• The Agency's considerable investment in information technology infrastructure, namely the Canadian Network for Public Health Information, was invaluable for sharing information among local, provincial/territorial and federal organizations.
  • The Emergency Operations Centre helped to facilitate extensive communication and coordination between federal, provincial/territorial and local public health officials, as well as with the Minister's Office and Central Agencies which were intensely involved.
  • The Communications Directorate led the national public health communications response with a variety of communications products for the general public, at-risk populations, and health practitioners.

However, there are always lessons to be learned, especially following extremely high profile events. Two threads and a number of key questions weave through the lessons learned from PHAC's response to the Listeriosis outbreak:

  • The importance of advanced planning - in a complex, high profile, national outbreak situation, are key PHAC staff aware of roles and responsibilities? Are there appropriate linkages between outbreak response protocols and emergency response policies, plans and procedures? Are PHAC staff aware of and trained in the protocols? Have PHAC staff practised implementing protocols as a result of simulation exercises?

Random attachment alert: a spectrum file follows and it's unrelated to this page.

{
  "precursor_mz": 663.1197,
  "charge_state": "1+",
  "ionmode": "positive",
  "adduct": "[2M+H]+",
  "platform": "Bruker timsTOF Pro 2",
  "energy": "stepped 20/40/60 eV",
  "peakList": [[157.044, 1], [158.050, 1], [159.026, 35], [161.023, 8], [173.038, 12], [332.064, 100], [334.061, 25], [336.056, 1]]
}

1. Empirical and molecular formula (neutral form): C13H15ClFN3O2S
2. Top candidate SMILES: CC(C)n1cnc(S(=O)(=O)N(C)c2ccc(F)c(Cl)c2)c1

• The need for more formalized approaches in determining, declaring, discussing, documenting, and debriefing outbreak and other event responses.

Four broad actions are recommended for improving PHAC's management of foodborne outbreaks, as follows.

  1. Revisit the Foodborne Illness Outbreak Response Protocol (FIORP) to Guide a Multi-jurisdictional Response
    • 1.1: Integrate Current Work on Information Sharing Agreements
    • 1.2: Modernize Communications Guidelines
    • 1.3: Develop a Standard Approach to Reviewing Outbreaks
  2. Create a Central Repository of Agreements
  3. Clarify, Communicate and Practise Event Management Roles, Responsibilities and Mechanisms
    • 3.1: Approve and Implement the Health Portfolio Emergency Response Policy and Plan